I Made a Bear!


Y’all, I learned something in the making of this bear. I learned that finishable tasks make me happy. I like to start out with nothing, work for a while, and have something. A job in which others start out with nothing, work for a while, pass their work off to me, and I work for a while, and we pass it off to someone else and they work for a while, and then we have something?

Not that great for me.

Anyway, I found this pattern on the internet. It was pretty simple, though the bear I ended up with looks nothing like the bear in the picture. As you’ll see if you compare the photos, my bear ended up with a bigger muzzle and is not so floppy.

Also, if you look carefully, the bear in their picture seems to have very long arms and short stubby legs.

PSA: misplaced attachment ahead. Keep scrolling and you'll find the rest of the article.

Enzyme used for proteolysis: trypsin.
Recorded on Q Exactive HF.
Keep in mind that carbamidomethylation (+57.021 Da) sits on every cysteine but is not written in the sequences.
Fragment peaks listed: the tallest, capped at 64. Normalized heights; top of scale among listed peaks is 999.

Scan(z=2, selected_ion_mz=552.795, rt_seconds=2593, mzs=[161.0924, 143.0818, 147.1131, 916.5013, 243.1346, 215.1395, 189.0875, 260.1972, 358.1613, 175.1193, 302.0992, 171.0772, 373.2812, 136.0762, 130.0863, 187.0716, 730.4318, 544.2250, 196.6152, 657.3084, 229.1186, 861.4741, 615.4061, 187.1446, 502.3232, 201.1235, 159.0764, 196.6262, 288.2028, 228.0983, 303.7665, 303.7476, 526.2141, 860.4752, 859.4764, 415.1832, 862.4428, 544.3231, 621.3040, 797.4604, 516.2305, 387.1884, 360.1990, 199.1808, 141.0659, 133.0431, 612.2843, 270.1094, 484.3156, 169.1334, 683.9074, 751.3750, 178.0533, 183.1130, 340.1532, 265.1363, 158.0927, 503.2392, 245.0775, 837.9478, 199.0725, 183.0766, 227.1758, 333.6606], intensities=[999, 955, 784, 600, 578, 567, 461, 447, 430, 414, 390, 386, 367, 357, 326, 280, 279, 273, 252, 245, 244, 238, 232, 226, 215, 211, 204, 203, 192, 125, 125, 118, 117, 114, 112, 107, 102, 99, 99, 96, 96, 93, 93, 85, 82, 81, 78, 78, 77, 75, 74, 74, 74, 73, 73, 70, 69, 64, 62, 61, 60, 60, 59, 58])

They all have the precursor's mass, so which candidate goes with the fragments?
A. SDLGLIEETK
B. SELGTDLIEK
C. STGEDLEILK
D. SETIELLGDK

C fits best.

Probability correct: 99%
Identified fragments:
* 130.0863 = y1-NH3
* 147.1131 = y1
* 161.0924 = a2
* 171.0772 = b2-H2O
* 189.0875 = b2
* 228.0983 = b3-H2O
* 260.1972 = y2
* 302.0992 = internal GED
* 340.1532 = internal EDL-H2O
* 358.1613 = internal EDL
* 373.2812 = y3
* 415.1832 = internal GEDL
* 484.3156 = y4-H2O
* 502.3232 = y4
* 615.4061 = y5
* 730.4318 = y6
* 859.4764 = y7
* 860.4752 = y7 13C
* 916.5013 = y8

Frankly, I don’t see how they could have gotten that look unless they flipped the bear’s arms and legs. So, if you’re going to try this at home, be aware that the “arms” are short and the “legs” are long and so if you want the opposite look, you should consider flipping them.

Also, when you do up the head, you are starting at the head and working your way to the neck. This is important to realize when you put the eyes on, otherwise, you’ll have to have the Butcher (or someone else strong) come and pop the eyes off some you can replace them when you’ve figured out your mistake.

They don’t tell you what order to put things together in, but if I were going to do it again (and I am. I have a shit ton of stuffing and another set of eyes), I’d put the arms, legs, and body together at once. Then I’d put the muzzle on the head and place my eyes then. Then I’d put the ears on (I think I ended up with much better ear placement than they did) and then sew the completed head to the completed body.